On February 12, 13, and 14, the National Conference on Conservation of Sacred Groves to Protect Local Biodiversity will be held in Chennai, India.
On February 12, 2011, there will be an Inauguration at 10 am at Puthupet Sacred Grove in the Villupuram District, Tamilnadu, India. Transport for conference attendees will leave at 7:30 am from the C.P.R. Environmental Education Centre in Chennai.
The sacred groves of India are very ancient, and have been written about in some of the oldest literature. Small or large, from a few trees to hundreds of acres, they are sacred sites dedicated to folk gods or tree spirits.
Down through the generations, communities have protected their local sacred groves and these are repositories of nature, where plants and animals have been able to live in their original state. It has happened over the years though that many of these groves have fallen into disrepair. Over fifty sacred groves have been restored by CPREEC. When they are restored, then the local people are charged with continuing to care for them and protect them, and they also make a commitment not to sacrifice animals.
Often the sacred groves are located near a stream, a pond, or a spring, providing water to the community. The presence of water is part of the sacred nature of the groves.
In India, as in the rest of the world, the environment has taken a terrible toll, resulting from human “progress,” and the protection of sacred groves is a one way of saving the environment from destruction. Some sacred groves have been sacrificed for commercial or business purposes. It is essential to the conservation of the environment that these sacred groves be preserved and restored.
The Conference will bring together the benefits of science with the age-old wisdom of cultural heritage in order to protect the groves, preserving them as an aspect of the essence of India – past and future. It will explore ways to include the restoration of sacred groves in broader plans for environmental protection.
A sacred grove may belong to a village temple or shrine. It has been estimated that the total number of sacred groves in India could be as high as 100,000. Over 13,000 sacred groves have been documented. Restoring and renovating them will make a remarkable impact on the natural environment of India; this will provide habitat for many species of birds and mammals and for many native plants.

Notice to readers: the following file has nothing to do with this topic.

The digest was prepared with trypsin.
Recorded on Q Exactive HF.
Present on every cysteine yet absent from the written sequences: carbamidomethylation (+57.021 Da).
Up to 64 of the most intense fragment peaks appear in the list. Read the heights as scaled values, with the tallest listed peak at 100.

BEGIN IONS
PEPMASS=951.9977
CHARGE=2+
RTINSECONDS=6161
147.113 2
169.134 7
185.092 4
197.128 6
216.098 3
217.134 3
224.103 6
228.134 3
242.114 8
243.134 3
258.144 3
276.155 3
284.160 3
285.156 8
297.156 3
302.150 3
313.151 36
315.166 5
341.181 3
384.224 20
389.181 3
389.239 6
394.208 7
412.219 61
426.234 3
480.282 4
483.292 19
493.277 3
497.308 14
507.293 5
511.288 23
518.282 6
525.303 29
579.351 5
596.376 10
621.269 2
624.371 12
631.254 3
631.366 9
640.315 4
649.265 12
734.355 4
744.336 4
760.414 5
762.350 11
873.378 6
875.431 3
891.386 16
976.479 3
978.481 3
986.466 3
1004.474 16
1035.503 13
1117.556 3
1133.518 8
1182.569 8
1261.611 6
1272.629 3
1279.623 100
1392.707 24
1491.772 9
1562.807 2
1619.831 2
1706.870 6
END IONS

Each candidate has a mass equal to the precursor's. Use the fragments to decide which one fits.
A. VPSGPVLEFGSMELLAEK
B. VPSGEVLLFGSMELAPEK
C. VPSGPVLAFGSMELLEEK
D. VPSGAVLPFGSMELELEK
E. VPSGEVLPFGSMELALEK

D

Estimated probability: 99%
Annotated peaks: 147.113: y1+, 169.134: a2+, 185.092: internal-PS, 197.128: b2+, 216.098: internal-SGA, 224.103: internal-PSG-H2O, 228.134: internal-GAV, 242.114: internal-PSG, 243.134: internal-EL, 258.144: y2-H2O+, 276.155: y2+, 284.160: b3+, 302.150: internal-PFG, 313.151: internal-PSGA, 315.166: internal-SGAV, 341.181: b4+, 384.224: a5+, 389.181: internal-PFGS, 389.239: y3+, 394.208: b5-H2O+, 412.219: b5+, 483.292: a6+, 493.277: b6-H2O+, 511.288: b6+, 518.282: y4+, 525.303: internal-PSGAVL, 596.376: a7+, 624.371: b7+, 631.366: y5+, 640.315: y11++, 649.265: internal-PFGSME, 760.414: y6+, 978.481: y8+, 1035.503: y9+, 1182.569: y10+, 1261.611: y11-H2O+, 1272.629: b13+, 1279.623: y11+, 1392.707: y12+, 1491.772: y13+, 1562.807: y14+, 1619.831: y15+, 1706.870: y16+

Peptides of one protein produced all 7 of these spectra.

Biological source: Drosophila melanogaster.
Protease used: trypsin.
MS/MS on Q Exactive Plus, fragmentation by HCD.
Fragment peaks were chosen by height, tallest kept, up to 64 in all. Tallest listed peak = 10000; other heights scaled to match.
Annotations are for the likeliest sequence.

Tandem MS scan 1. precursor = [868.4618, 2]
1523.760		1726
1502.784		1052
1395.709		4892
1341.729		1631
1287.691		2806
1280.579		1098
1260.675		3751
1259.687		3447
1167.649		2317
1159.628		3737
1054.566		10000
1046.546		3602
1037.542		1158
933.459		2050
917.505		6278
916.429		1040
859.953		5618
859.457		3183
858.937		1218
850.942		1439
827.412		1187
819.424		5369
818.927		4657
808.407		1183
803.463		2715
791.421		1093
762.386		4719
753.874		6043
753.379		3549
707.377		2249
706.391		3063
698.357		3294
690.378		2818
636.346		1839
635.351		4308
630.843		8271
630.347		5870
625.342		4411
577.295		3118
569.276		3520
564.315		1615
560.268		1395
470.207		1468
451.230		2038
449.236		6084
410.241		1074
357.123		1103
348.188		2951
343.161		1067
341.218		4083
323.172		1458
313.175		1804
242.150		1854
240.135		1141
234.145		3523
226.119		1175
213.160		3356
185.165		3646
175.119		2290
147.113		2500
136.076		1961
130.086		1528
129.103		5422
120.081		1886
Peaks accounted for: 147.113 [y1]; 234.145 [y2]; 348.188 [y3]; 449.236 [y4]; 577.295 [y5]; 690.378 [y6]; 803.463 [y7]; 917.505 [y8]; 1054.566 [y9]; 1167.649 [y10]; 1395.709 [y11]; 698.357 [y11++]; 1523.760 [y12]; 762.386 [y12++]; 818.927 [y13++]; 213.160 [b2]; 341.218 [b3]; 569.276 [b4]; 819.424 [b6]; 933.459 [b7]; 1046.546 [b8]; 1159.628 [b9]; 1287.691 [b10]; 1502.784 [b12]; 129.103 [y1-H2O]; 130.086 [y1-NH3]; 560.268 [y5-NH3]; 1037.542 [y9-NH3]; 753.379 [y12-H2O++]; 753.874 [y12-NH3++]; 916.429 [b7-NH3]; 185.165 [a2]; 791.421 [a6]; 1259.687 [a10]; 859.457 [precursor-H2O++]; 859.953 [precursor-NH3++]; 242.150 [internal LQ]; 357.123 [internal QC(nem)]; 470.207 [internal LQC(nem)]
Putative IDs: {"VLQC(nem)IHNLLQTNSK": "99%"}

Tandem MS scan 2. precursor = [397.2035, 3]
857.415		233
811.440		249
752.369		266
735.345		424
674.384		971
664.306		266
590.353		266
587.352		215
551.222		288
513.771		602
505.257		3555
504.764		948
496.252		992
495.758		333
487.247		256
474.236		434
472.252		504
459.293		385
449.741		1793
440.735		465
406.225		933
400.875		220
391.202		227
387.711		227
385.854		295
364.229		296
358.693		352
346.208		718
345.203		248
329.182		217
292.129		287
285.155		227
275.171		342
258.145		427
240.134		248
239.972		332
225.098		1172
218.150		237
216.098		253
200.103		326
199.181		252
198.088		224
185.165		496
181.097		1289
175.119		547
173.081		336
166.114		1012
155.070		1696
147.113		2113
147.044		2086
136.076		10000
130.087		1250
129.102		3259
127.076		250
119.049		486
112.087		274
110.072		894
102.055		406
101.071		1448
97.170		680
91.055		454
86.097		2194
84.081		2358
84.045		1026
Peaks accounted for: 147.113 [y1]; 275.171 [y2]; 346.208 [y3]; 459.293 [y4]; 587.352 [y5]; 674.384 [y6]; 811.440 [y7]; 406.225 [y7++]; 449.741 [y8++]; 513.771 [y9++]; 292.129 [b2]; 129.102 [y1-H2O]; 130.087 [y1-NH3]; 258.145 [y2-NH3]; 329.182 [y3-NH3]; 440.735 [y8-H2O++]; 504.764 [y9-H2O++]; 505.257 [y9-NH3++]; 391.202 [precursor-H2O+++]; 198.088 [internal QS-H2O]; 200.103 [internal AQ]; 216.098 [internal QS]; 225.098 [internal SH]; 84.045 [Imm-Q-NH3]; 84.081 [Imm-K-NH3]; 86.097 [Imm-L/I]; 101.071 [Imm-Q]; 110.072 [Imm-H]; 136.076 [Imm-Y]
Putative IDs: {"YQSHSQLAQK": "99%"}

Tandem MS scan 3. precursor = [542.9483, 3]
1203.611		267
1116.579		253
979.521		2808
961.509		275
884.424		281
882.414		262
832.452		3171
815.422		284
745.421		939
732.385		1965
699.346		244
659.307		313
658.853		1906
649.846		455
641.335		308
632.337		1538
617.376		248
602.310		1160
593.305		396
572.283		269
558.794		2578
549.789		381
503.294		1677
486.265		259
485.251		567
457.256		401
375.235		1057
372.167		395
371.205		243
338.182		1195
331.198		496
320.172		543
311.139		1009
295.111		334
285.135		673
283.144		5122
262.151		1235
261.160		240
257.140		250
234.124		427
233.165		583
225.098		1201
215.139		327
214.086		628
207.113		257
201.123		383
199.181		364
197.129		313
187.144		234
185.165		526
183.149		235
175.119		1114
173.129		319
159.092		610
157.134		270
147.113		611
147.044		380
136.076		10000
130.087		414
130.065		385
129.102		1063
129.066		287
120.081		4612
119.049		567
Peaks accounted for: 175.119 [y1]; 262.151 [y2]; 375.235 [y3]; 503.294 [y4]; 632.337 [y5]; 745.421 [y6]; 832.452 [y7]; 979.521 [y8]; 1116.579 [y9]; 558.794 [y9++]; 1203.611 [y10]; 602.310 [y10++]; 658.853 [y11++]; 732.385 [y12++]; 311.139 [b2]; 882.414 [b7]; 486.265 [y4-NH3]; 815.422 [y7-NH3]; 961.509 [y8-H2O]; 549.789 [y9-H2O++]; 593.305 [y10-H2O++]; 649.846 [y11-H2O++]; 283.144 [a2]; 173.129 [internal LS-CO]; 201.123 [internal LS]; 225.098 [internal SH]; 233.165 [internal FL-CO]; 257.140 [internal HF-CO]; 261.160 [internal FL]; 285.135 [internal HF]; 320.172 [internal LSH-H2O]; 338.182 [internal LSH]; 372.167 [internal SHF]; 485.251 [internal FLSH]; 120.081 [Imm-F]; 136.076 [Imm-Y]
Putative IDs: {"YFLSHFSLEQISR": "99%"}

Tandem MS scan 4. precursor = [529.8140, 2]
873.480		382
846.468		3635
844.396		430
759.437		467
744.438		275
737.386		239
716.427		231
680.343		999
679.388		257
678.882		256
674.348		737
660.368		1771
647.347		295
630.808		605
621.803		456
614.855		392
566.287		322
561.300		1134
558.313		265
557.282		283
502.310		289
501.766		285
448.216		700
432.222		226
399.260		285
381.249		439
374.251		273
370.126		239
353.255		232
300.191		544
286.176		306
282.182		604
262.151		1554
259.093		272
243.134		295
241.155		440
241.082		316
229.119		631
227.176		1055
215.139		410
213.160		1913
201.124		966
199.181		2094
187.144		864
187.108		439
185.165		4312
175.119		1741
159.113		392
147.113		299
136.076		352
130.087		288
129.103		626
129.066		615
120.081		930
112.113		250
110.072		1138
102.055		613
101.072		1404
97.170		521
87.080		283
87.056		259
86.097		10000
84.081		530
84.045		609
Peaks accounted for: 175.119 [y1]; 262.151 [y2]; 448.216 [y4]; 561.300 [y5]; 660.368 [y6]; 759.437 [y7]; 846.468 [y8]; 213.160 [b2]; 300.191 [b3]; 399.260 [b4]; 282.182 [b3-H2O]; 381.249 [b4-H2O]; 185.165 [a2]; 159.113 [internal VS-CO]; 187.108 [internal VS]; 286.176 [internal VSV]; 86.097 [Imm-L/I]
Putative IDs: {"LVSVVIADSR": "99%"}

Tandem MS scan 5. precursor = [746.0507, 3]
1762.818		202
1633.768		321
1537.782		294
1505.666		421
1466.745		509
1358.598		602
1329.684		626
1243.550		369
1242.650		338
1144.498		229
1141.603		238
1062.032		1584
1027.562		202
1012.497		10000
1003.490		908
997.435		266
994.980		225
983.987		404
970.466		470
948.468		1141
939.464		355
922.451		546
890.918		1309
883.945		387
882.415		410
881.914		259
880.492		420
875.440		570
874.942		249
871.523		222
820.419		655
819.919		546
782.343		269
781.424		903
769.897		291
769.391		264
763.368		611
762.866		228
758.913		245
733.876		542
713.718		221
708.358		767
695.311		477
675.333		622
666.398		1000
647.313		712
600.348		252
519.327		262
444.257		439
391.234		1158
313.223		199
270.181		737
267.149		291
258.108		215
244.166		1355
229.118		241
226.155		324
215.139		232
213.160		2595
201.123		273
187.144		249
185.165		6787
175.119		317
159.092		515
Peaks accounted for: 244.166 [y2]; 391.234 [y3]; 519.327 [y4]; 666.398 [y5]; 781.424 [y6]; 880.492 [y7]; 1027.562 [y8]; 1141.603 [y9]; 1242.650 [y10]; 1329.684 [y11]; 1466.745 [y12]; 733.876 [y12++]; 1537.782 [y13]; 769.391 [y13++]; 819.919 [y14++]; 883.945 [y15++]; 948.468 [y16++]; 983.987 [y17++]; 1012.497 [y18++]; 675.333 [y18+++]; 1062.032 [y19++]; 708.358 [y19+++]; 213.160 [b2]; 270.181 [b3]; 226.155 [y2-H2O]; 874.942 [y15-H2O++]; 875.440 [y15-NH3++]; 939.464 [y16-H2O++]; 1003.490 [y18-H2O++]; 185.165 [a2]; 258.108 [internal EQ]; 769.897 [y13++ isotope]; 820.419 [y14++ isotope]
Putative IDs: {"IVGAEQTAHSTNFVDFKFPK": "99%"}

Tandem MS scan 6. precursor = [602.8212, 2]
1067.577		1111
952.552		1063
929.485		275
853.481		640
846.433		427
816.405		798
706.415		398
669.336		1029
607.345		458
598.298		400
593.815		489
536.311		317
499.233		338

As well as preserving the native species, restoring the sacred groves also reawakens in people a reverence for nature and for their most ancient traditions. It re-connects them with their own history and culture.
An article in Wikipedia states that in Kerala and Karnataka alone, there are over 1,000 deities that are linked to the sacred groves, deities such as Aiyappa, the god of the forests.
In the Thar Desert of Rajasthan, the Bishnois, who were the world’s first environmentalists, maintain scrub forests as sacred groves. In the north, just south of Kashmir, the state of Himachal Pradesh, which means “region of snowy mountains” has large numbers of sacred groves, as does Kerala in the south, but there are sacred groves everywhere, throughout all of India. Himachal Pradesh, in the Himalayas, has altitudes ranging from 1,100 feet to 20,000 feet.
Puthupet, in Tamil Nadu, is an original sacred grove that has never been destroyed, with vines that are 1,000 years old growing among the trees. It has a beautiful, mysterious atmosphere. The spirit Ayyanaar, who is worshipped there, is a protective being who, riding with his companions, circles the village every night on his horse. Families come to visit from a long way away to leave offerings in his honor.
In some sacred groves it is forbidden even to pick up fallen branches, because human interference is not allowed. But in many groves, as in Puthupet, where I have visited, picking up fallen branches is fine. I saw a little girl and her younger brother collecting firewood.
The Conference of the Sacred Groves promises to be very fascinating and invaluable to protecting the natural environment of India.
For more about the Conference on Sacred Groves, click here.